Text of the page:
The bound is sharp ^{Footnote 1}. Every extremal curve C is not a.C.M., and it is contained in a flag \(S\subset T\subset {\mathbb {P}}^5\), where S is a surface uniquely determined by C, of degree 6, and T is a cubic hypersurface of \({\mathbb {P}}^5\). Moreover, S has sectional genus \(\pi =0\), and arithmetic genus \(p_a(S)=0\).
The analysis of the arithmetic genus of a surface of degree 6 in \({\mathbb {P}}^5\) appearing in [7, Corollary 3.6], combined with [9, loc. cit.], enables us to state the bound in Theorem 1.2. As for the sharpness, we simply project a general Castelnuovo’s curve in \({\mathbb {P}}^7\), which is not contained in quadrics because so is a general projection of a smooth rational normal scroll surface [1, Theorem 2, Lemma 3.1].
In the case of curves contained in \({\mathbb {P}}^r\), for certain values of \(r\ge 7\), we are able to compute the sharp bound for \(p_a(C)\), except for a constant term. We obtain similar results also in the case of cubics. In fact, we prove the following Propositions 1.3 and 1.4.
Proposition 1.3
Fix an integer \(r\ge 7\), not divisible by 3, and denote by s the integer such that^{Footnote 2}
Let \(C\subset {\mathbb {P}}^r\) be a reduced and irreducible complex curve, of degree d and maximal arithmetic genus \(p_a(C)\) with respect to the conditions of being of degree d and not contained in a quadric hypersurface. Assume \(d>d_1(r,s)\) (where \(d_1(r,s)\) is defined in (14) and (16) below), and divide \(d1=ms+\epsilon\), \(0\le \epsilon \le s1\). Then:
Moreover, C is not a.C.M., and it is contained in a flag \(S\subset T\subset {\mathbb {P}}^r\), where S is a surface uniquely determined by C, of degree s, and T is a cubic hypersurface of \(\mathbb P^r\). The surface S has sectional genus \(\pi =0\).
Proposition 1.4
Fix an integer \(r\ge 9\), and assume that the number
is an integer.^{Footnote 3} Let \(C\subset {\mathbb {P}}^r\) be a reduced and irreducible complex curve, of degree d and maximal arithmetic genus \(p_a(C)\) with respect to the conditions of being of degree d and not contained in a cubic hypersurface. Assume \(d>d_1(r,s)\) (where \(d_1(r,s)\) is defined in (14) and (16) below), and divide \(d1=ms+\epsilon\), \(0\le \epsilon \le s1\). Then:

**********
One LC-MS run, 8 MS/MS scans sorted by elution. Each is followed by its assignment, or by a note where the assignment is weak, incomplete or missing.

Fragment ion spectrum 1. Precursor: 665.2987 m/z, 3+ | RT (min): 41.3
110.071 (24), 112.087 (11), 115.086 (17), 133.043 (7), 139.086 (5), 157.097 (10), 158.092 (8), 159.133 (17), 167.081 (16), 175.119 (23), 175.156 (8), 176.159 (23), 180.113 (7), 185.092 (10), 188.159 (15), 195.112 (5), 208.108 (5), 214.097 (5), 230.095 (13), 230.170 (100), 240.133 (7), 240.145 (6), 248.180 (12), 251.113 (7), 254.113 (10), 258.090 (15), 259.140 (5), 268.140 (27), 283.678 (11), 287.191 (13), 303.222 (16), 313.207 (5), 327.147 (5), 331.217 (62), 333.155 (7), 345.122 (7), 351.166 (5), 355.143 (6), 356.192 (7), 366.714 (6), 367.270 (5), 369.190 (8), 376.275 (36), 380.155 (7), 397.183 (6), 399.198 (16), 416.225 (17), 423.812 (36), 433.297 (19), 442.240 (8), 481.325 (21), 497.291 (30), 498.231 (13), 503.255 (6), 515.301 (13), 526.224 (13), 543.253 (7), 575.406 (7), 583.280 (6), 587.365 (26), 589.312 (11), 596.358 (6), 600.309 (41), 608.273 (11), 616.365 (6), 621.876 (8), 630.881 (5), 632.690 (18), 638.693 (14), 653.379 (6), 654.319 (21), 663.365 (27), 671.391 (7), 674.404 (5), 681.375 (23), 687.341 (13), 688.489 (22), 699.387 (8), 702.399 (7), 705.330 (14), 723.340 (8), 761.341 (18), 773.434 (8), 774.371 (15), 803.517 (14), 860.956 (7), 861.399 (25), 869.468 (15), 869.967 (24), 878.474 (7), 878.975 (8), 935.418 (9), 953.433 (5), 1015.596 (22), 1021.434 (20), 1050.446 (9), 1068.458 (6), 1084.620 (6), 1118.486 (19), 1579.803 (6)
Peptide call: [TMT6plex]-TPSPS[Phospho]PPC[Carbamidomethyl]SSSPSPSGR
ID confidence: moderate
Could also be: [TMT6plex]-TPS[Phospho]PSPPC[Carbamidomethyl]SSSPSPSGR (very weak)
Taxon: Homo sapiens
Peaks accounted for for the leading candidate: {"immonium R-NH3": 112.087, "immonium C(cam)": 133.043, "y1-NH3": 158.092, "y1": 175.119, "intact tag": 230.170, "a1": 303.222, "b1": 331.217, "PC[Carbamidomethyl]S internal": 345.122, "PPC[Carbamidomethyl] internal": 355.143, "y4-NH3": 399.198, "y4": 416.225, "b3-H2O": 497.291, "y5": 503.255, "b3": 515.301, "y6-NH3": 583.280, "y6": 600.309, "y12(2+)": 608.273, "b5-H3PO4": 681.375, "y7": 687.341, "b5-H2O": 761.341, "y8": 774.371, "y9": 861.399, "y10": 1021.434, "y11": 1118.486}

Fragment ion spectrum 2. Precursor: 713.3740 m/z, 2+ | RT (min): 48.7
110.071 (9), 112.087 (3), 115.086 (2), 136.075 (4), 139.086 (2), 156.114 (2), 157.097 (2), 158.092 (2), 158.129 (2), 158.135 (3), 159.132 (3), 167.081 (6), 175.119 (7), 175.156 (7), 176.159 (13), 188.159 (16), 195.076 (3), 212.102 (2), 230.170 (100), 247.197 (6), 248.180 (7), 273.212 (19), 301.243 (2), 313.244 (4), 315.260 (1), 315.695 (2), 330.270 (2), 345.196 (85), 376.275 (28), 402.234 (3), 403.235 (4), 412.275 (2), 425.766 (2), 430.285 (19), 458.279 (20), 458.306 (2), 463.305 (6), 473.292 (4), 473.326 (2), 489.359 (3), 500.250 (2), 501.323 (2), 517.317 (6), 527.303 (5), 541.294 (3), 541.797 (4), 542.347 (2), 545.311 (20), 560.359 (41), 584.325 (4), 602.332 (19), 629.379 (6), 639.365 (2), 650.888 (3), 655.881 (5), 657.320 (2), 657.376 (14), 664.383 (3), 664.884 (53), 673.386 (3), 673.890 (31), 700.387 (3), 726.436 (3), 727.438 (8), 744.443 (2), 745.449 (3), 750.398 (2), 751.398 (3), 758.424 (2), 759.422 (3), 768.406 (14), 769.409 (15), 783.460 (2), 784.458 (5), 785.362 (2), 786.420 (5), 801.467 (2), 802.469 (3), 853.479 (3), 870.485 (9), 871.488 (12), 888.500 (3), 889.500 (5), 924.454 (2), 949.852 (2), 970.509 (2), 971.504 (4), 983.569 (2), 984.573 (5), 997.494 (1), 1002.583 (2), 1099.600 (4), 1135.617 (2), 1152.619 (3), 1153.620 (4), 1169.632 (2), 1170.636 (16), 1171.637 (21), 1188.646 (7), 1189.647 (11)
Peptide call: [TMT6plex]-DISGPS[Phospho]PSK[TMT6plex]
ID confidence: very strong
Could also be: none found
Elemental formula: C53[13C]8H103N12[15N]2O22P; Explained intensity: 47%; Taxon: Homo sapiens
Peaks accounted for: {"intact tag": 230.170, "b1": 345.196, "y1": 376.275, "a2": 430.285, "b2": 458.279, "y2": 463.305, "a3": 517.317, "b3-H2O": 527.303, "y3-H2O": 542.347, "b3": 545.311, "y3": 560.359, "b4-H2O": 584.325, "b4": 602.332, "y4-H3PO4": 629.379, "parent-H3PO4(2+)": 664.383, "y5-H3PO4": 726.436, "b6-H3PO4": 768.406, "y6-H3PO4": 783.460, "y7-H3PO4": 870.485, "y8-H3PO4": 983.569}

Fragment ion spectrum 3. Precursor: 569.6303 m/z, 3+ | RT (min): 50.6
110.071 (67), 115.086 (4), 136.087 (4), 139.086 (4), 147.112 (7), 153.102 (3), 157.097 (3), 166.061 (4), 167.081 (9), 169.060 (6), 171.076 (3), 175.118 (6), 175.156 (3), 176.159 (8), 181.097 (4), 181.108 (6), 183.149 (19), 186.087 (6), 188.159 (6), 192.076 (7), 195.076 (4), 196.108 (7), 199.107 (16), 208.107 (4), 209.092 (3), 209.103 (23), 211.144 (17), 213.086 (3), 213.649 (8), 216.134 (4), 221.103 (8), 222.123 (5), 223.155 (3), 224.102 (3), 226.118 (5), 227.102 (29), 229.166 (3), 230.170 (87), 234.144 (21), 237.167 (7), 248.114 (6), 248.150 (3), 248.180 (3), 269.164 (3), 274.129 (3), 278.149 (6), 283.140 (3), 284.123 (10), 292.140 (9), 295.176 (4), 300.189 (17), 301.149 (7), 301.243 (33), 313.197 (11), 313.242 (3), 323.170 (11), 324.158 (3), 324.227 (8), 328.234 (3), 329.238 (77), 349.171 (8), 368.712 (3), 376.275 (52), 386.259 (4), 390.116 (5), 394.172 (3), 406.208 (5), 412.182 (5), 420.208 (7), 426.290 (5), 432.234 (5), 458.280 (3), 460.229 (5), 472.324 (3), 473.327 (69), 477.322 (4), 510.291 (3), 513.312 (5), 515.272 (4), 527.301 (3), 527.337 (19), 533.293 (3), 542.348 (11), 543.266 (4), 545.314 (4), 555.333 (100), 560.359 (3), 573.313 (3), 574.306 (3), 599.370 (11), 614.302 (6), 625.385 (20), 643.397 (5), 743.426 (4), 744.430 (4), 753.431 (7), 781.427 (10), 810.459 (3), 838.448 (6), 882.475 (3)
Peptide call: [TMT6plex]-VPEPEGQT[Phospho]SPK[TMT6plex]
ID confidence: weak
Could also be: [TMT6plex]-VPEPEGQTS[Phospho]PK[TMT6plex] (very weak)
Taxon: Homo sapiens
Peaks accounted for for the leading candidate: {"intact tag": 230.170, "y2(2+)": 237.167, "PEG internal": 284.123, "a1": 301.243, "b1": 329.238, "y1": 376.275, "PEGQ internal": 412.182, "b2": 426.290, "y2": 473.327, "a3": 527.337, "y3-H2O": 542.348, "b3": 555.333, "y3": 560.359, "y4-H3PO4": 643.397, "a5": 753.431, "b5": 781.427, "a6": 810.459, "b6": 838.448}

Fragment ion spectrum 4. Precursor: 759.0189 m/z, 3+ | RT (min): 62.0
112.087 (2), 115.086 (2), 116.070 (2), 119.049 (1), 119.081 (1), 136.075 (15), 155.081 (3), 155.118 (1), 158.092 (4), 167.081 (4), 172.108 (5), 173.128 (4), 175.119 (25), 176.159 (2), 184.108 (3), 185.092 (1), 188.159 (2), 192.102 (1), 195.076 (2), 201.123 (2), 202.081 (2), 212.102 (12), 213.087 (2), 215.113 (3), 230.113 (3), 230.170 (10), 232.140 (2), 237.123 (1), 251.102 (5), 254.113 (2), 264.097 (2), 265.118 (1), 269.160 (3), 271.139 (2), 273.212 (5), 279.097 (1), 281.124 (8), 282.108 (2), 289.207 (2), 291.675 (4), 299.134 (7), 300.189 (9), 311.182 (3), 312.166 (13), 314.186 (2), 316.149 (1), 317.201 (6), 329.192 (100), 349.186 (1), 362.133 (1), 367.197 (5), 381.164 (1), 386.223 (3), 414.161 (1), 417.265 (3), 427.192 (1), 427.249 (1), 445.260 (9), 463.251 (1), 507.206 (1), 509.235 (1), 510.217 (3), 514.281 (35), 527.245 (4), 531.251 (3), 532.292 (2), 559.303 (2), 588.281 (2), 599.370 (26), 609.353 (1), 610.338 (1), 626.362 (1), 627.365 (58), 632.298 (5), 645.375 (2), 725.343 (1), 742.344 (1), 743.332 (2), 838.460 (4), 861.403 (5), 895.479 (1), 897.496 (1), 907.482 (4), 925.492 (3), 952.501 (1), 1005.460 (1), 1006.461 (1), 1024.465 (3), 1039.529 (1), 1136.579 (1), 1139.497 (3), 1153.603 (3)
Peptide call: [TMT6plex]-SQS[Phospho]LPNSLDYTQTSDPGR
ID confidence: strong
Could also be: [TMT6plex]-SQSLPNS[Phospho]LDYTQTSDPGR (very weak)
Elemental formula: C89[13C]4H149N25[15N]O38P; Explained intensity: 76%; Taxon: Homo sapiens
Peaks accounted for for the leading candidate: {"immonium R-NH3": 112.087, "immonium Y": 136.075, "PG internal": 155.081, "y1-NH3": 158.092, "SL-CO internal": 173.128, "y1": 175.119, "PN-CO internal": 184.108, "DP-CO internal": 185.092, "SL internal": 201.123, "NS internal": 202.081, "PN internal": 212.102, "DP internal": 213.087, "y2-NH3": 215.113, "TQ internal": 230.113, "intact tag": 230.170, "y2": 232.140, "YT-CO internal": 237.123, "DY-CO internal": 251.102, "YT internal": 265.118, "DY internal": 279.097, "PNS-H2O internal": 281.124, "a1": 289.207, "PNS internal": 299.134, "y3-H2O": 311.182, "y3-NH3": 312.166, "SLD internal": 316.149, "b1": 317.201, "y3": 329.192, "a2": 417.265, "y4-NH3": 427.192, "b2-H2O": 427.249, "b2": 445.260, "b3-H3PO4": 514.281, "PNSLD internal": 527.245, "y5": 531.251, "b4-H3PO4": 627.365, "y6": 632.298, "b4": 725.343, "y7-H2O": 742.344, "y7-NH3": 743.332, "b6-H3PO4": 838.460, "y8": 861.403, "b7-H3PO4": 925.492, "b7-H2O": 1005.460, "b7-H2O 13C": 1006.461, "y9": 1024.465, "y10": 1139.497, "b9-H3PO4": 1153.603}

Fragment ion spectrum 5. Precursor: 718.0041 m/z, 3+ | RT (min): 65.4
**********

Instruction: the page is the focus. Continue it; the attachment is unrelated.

Moreover, C is not a.C.M., and it is contained in a flag \(S\subset T\subset {\mathbb {P}}^r\), where S is a surface uniquely determined by C, of degree s, and T is a quartic hypersurface of \(\mathbb P^r\). The surface S has sectional genus \(\pi =0\).
The proof follows the same line of Theorem 1.2. However, this analysis, when \(r\ge 7\), leads to examine surfaces whose degree is out of the range considered in [7, Theorem 2.2]. We partly overcome this difficulty, using an estimate appearing in [5, p. 792, Lemma]. This explains why we are not able to determine the sharp bound (i.e. the constant O(1)).
We observe that the bounds appearing in [4, 5, 7] do not apply to our setting, except the estimate
for an integral nondegenerate curve \(C\subset {\mathbb {P}}^r\) of degree d not contained in a hypersurface of degree \(<t\) [4, p. 726, (2.10)]. In the cases \(t=2\) and \(t=3\), this bound is coarse compared with the bounds of the present paper. Moreover, observe that the number \(\frac{1}{8}d(d6)+1\), which appears in (1), is the genus of a plane curve of degree d/2. In [6, 8] there are sharp lower bounds \(K^2_S\ge d(d6)\) and \(\chi ({\mathcal {O}}_S)\ge \frac{1}{8}d(d6)\) for a smooth projective surface S of degree \(d\gg 0\). Extremal surfaces are contained in \({\mathbb {P}}^5\), and have sectional genus given by the same number \(\frac{1}{8}d(d6)+1\). However, unlike what happens in the setting of Theorem 1.1, general hyperplane sections of such S come from curves in the Veronese surface \(V\subset {\mathbb {P}}^5\) via projection from a point \(x\in V\) [6, p. 226, Corollary 1.2] (it would remain to interpret the last case, i.e. projections of curves of V from a point \(x\in {\text {Sec}}(V)\backslash V\)).
Notations and preliminary remarks

(i) For a projective subscheme \(V\subseteq {\mathbb {P}}^N\) we will denote by \({\mathcal {I}}_V={\mathcal {I}}_{V,{\mathbb {P}}^N}\) its ideal sheaf in \({\mathbb {P}}^N\), and by \(M(V):=\oplus _{i\in \mathbb Z}H^1(V,{\mathcal {I}}_V(i))\) the HartshorneRao module of V. We will denote by \(h_V\) the Hilbert function of V, and by \(\Delta h_V\) the first difference of \(h_V\), i.e. \(\Delta h_V(i)=h_V(i)h_V(i1)\). Observe that
$$\begin{aligned} h_V(i)=h^0({\mathbb {P}}^N,{\mathcal {O}}_{{\mathbb {P}}^N}(i))h^0(\mathbb P^N,{\mathcal {I}}_V(i))\le h^0(V,{\mathcal {O}}_V(i)). \end{aligned}$$(5)We denote by \(p_a(V)\) the arithmetic genus of V. We say that V is arithmetically CohenMacaulay (shortly a.C.M.) if all the restriction maps \(H^0({\mathbb {P}}^N, {\mathcal {O}}_{{\mathbb {P}}^N}(i))\rightarrow H^0(V,{\mathcal {O}}_V(i))\) (\(i\in {\mathbb {Z}}\)) are surjective, and \(H^j(V,{\mathcal {O}}_V(i))=0\) for all \(i\in {\mathbb {Z}}\) and \(1\le j\le \dim V1\). If V is onedimensional of degree d, and \(V'\) denotes a general hyperplane section of V, then [9, p. 83–84]: